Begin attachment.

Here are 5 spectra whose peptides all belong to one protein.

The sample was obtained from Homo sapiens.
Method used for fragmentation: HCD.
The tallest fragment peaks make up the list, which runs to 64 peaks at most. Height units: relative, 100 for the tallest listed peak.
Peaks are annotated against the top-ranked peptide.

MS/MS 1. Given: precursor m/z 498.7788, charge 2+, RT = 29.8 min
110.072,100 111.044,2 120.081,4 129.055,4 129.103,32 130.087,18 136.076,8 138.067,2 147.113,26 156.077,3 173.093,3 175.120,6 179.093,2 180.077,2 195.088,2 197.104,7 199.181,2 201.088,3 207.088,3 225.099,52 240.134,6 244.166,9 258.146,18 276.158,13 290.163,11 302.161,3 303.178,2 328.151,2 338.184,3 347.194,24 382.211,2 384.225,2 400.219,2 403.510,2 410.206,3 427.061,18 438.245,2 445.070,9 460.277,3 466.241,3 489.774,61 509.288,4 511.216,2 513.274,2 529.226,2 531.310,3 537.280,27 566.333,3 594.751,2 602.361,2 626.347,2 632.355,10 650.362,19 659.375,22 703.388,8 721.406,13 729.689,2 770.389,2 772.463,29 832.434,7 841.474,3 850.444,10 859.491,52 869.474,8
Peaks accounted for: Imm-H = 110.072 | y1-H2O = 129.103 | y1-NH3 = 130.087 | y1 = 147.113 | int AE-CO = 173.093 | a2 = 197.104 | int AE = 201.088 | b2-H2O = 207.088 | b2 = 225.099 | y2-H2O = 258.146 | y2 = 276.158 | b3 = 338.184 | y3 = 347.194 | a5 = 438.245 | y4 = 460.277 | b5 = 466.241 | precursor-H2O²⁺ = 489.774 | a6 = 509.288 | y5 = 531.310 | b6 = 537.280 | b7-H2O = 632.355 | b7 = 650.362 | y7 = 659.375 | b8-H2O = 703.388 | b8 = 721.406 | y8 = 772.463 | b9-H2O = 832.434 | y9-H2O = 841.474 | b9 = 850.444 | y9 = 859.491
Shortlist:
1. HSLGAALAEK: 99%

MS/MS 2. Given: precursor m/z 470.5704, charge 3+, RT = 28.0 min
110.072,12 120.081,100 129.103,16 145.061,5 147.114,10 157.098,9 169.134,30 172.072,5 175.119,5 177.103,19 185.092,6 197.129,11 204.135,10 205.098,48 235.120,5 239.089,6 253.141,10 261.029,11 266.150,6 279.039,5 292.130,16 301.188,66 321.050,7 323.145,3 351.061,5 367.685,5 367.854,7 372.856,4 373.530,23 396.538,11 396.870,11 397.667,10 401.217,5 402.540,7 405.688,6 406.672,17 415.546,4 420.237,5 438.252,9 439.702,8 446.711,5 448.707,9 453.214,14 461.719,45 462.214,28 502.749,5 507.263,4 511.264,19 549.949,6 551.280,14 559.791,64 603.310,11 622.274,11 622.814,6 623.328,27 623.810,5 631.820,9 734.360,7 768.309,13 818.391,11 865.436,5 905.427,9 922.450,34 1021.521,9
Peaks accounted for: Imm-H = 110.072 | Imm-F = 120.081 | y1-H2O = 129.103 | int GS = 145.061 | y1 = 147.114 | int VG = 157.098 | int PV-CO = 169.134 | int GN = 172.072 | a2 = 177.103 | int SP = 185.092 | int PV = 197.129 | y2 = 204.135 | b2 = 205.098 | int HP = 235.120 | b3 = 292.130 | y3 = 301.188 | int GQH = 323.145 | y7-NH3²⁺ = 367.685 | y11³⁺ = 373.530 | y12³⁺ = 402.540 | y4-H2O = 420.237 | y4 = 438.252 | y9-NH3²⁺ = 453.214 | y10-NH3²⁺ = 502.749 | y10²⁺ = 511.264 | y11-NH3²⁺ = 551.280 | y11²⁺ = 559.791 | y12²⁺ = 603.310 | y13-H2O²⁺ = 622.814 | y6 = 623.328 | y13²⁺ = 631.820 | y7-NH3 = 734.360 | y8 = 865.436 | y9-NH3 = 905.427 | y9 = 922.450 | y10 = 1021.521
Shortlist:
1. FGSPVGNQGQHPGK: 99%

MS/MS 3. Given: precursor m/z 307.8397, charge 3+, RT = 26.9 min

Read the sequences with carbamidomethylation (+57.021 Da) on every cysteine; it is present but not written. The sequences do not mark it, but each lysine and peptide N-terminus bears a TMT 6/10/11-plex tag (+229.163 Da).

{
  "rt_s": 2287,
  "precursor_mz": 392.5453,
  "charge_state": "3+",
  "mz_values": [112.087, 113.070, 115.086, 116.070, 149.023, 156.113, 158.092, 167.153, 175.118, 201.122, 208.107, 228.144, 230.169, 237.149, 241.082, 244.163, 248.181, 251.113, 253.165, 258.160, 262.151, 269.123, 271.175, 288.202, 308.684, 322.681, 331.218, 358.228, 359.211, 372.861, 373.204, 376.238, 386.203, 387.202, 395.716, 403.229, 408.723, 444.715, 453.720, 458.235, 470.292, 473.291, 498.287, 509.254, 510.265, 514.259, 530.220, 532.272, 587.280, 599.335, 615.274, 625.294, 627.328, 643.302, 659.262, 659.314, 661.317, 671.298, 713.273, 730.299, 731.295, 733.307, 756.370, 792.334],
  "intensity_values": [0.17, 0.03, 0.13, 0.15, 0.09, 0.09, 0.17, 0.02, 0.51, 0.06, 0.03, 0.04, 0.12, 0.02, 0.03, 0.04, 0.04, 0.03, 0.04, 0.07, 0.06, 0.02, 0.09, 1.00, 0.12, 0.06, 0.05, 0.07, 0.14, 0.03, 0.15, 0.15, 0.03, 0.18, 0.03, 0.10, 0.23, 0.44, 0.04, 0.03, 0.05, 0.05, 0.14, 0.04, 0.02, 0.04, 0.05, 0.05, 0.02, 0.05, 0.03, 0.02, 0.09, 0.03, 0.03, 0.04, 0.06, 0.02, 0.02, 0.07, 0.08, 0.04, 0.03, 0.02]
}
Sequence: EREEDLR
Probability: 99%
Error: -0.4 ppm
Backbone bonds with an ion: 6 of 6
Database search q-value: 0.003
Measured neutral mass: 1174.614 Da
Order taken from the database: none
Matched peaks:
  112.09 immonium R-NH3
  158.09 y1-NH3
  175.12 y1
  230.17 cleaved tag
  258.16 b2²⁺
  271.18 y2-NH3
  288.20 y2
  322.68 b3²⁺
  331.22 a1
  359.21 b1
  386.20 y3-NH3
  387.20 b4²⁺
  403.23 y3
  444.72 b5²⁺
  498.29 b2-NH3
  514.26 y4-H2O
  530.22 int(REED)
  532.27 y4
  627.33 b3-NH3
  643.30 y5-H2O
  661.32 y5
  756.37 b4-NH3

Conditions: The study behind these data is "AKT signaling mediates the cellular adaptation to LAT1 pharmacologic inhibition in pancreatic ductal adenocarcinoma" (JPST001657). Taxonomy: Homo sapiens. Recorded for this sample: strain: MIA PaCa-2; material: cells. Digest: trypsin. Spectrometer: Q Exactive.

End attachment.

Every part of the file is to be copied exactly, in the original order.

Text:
Here are 5 spectra whose peptides all belong to one protein.

The sample was obtained from Homo sapiens.
Method used for fragmentation: HCD.
The tallest fragment peaks make up the list, which runs to 64 peaks at most. Height units: relative, 100 for the tallest listed peak.
Peaks are annotated against the top-ranked peptide.

MS/MS 1. Given: precursor m/z 498.7788, charge 2+, RT = 29.8 min
110.072,100 111.044,2 120.081,4 129.055,4 129.103,32 130.087,18 136.076,8 138.067,2 147.113,26 156.077,3 173.093,3 175.120,6 179.093,2 180.077,2 195.088,2 197.104,7 199.181,2 201.088,3 207.088,3 225.099,52 240.134,6 244.166,9 258.146,18 276.158,13 290.163,11 302.161,3 303.178,2 328.151,2 338.184,3 347.194,24 382.211,2 384.225,2 400.219,2 403.510,2 410.206,3 427.061,18 438.245,2 445.070,9 460.277,3 466.241,3 489.774,61 509.288,4 511.216,2 513.274,2 529.226,2 531.310,3 537.280,27 566.333,3 594.751,2 602.361,2 626.347,2 632.355,10 650.362,19 659.375,22 703.388,8 721.406,13 729.689,2 770.389,2 772.463,29 832.434,7 841.474,3 850.444,10 859.491,52 869.474,8
Peaks accounted for: Imm-H = 110.072 | y1-H2O = 129.103 | y1-NH3 = 130.087 | y1 = 147.113 | int AE-CO = 173.093 | a2 = 197.104 | int AE = 201.088 | b2-H2O = 207.088 | b2 = 225.099 | y2-H2O = 258.146 | y2 = 276.158 | b3 = 338.184 | y3 = 347.194 | a5 = 438.245 | y4 = 460.277 | b5 = 466.241 | precursor-H2O²⁺ = 489.774 | a6 = 509.288 | y5 = 531.310 | b6 = 537.280 | b7-H2O = 632.355 | b7 = 650.362 | y7 = 659.375 | b8-H2O = 703.388 | b8 = 721.406 | y8 = 772.463 | b9-H2O = 832.434 | y9-H2O = 841.474 | b9 = 850.444 | y9 = 859.491
Shortlist:
1. HSLGAALAEK: 99%

MS/MS 2. Given: precursor m/z 470.5704, charge 3+, RT = 28.0 min
110.072,12 120.081,100 129.103,16 145.061,5 147.114,10 157.098,9 169.134,30 172.072,5 175.119,5 177.103,19 185.092,6 197.129,11 204.135,10 205.098,48 235.120,5 239.089,6 253.141,10 261.029,11 266.150,6 279.039,5 292.130,16 301.188,66 321.050,7 323.145,3 351.061,5 367.685,5 367.854,7 372.856,4 373.530,23 396.538,11 396.870,11 397.667,10 401.217,5 402.540,7 405.688,6 406.672,17 415.546,4 420.237,5 438.252,9 439.702,8 446.711,5 448.707,9 453.214,14 461.719,45 462.214,28 502.749,5 507.263,4 511.264,19 549.949,6 551.280,14 559.791,64 603.310,11 622.274,11 622.814,6 623.328,27 623.810,5 631.820,9 734.360,7 768.309,13 818.391,11 865.436,5 905.427,9 922.450,34 1021.521,9
Peaks accounted for: Imm-H = 110.072 | Imm-F = 120.081 | y1-H2O = 129.103 | int GS = 145.061 | y1 = 147.114 | int VG = 157.098 | int PV-CO = 169.134 | int GN = 172.072 | a2 = 177.103 | int SP = 185.092 | int PV = 197.129 | y2 = 204.135 | b2 = 205.098 | int HP = 235.120 | b3 = 292.130 | y3 = 301.188 | int GQH = 323.145 | y7-NH3²⁺ = 367.685 | y11³⁺ = 373.530 | y12³⁺ = 402.540 | y4-H2O = 420.237 | y4 = 438.252 | y9-NH3²⁺ = 453.214 | y10-NH3²⁺ = 502.749 | y10²⁺ = 511.264 | y11-NH3²⁺ = 551.280 | y11²⁺ = 559.791 | y12²⁺ = 603.310 | y13-H2O²⁺ = 622.814 | y6 = 623.328 | y13²⁺ = 631.820 | y7-NH3 = 734.360 | y8 = 865.436 | y9-NH3 = 905.427 | y9 = 922.450 | y10 = 1021.521
Shortlist:
1. FGSPVGNQGQHPGK: 99%

MS/MS 3. Given: precursor m/z 307.8397, charge 3+, RT = 26.9 min

Read the sequences with carbamidomethylation (+57.021 Da) on every cysteine; it is present but not written. The sequences do not mark it, but each lysine and peptide N-terminus bears a TMT 6/10/11-plex tag (+229.163 Da).

{
  "rt_s": 2287,
  "precursor_mz": 392.5453,
  "charge_state": "3+",
  "mz_values": [112.087, 113.070, 115.086, 116.070, 149.023, 156.113, 158.092, 167.153, 175.118, 201.122, 208.107, 228.144, 230.169, 237.149, 241.082, 244.163, 248.181, 251.113, 253.165, 258.160, 262.151, 269.123, 271.175, 288.202, 308.684, 322.681, 331.218, 358.228, 359.211, 372.861, 373.204, 376.238, 386.203, 387.202, 395.716, 403.229, 408.723, 444.715, 453.720, 458.235, 470.292, 473.291, 498.287, 509.254, 510.265, 514.259, 530.220, 532.272, 587.280, 599.335, 615.274, 625.294, 627.328, 643.302, 659.262, 659.314, 661.317, 671.298, 713.273, 730.299, 731.295, 733.307, 756.370, 792.334],
  "intensity_values": [0.17, 0.03, 0.13, 0.15, 0.09, 0.09, 0.17, 0.02, 0.51, 0.06, 0.03, 0.04, 0.12, 0.02, 0.03, 0.04, 0.04, 0.03, 0.04, 0.07, 0.06, 0.02, 0.09, 1.00, 0.12, 0.06, 0.05, 0.07, 0.14, 0.03, 0.15, 0.15, 0.03, 0.18, 0.03, 0.10, 0.23, 0.44, 0.04, 0.03, 0.05, 0.05, 0.14, 0.04, 0.02, 0.04, 0.05, 0.05, 0.02, 0.05, 0.03, 0.02, 0.09, 0.03, 0.03, 0.04, 0.06, 0.02, 0.02, 0.07, 0.08, 0.04, 0.03, 0.02]
}
Sequence: EREEDLR
Probability: 99%
Error: -0.4 ppm
Backbone bonds with an ion: 6 of 6
Database search q-value: 0.003
Measured neutral mass: 1174.614 Da
Order taken from the database: none
Matched peaks:
  112.09 immonium R-NH3
  158.09 y1-NH3
  175.12 y1
  230.17 cleaved tag
  258.16 b2²⁺
  271.18 y2-NH3
  288.20 y2
  322.68 b3²⁺
  331.22 a1
  359.21 b1
  386.20 y3-NH3
  387.20 b4²⁺
  403.23 y3
  444.72 b5²⁺
  498.29 b2-NH3
  514.26 y4-H2O
  530.22 int(REED)
  532.27 y4
  627.33 b3-NH3
  643.30 y5-H2O
  661.32 y5
  756.37 b4-NH3

Conditions: The study behind these data is "AKT signaling mediates the cellular adaptation to LAT1 pharmacologic inhibition in pancreatic ductal adenocarcinoma" (JPST001657). Taxonomy: Homo sapiens. Recorded for this sample: strain: MIA PaCa-2; material: cells. Digest: trypsin. Spectrometer: Q Exactive.